He used to be funny for a living, but in 2014 Steve Carell got serious. First, he picked up an Oscar nomination for portraying a homicidal wrestling coach in “Foxcatcher.” Then, the 55-year-old actor played tormented Wall Street hedge fund manager Mark Baum in “The Big Short.” This fall, Carell continues his dramatic streak as a grieving father in the Vietnam vet drama “Last Flag Flying.” And next year, he’ll appear as Donald Rumsfeld to Christian Bale’s Dick Cheney for director Adam McKay.
Folding in his bittersweet clown turn in this year’s “Battle of the Sexes” as tennis blowhard Bobby Riggs, Carell has produced a remarkable gallery of damaged characters, all the more impressive given his mid-career pivot from comedy to drama. What’s his process for bringing these wounded souls to life? “I don’t even know if I have a process,” says Carell, speaking by phone from a Beverly Hills hotel. “You try things. Sometimes they work and sometimes they don’t. For me -- and I hate to sound too actor-y or anything -- it’s really just about trying to find some kind of truth for the character. Some kind of nugget.”
“Last Flag Flying” director Richard Linklater marveled at Carell’s immersion in the character. “Some actors try to throw additives into what they’re doing but Steve was more subtractive. In rehearsals, he’d say, ‘If I’m really feeling this grief, I don’t know if Doc would say all this stuff here.’ Steve has the gift that some actors naturally possess, where you can just look at him and know there’s more behind his eyes than what he’s showing you. It’s a beautiful little dance that he pulls off.”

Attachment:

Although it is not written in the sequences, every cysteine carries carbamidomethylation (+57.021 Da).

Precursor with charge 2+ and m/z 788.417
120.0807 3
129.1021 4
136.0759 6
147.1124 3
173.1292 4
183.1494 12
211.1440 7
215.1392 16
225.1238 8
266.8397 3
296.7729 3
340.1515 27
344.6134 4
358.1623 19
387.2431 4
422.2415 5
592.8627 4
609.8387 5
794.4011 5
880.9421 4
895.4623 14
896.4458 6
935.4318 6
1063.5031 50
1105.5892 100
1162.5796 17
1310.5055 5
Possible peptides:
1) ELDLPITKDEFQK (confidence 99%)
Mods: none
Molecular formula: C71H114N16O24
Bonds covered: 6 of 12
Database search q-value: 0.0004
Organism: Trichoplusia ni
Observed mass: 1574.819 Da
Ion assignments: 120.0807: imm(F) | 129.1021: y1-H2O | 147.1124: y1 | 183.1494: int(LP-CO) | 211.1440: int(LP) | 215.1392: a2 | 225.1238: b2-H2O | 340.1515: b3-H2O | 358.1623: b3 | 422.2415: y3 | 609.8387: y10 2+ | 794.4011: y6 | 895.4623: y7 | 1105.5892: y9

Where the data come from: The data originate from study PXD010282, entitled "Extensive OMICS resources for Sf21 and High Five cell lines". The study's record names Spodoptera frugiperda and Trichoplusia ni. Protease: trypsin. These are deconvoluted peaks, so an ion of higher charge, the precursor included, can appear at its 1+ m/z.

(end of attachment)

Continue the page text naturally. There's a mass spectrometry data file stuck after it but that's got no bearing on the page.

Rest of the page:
Before delivering his muted “Last Flag Flying” performance, Carell went to the other extreme as loud-mouth tennis provocateur Bobby Riggs in “Battle of the Sexes.” Contrary to popular opinion, Carell says, “I didn’t see Bobby Riggs as a buffoon. I saw him as this very smart guy who was good at emotionally manipulating people. I was 11 years old when I saw the match on TV and even then, I knew it was a put-on.”
Studying a “60 Minutes” interview with Riggs, Carell picked up on cues that less perceptive performers might have missed. “Bobby was going on and on as usual, but underneath all that bravado I felt like there was also this yearning quality, which I found really interesting.”
Carell first startled moviegoers with his dramatic prowess when he probed the creepy recesses of a delusional psychopath in “Foxcatcher.” After all, his comedy credentials encompassed stage (Chicago’s Second City), TV (“The Daily Show,” “The Office”) and movies (“Anchorman: The Legend of Ron Burgundy,” “The Forty-Year-Old Virgin”). But unlike Jim Carrey, Adam Sandler, Ray Romano and the handful of other stars who successfully go “dark” from time to time, Carell never performed stand-up and does not consider himself a comedian. He says, “In college I did Shakespeare and even at Second City, I would do plays at theater companies around town. I never thought of myself as just a comedic actor.”
From Carell’s perspective, tragedy and comedy, and the spaces in between, all draw from the same well. “That guy in ‘The Forty-Year-Old Virgin’ doesn’t know he’s in a comedy,” Carell says. “Those are real problems he’s got. Comedies are always going to be funnier when they have some connection to reality, and the same thing with drama. It’s going to be more dramatic when it feels more real.”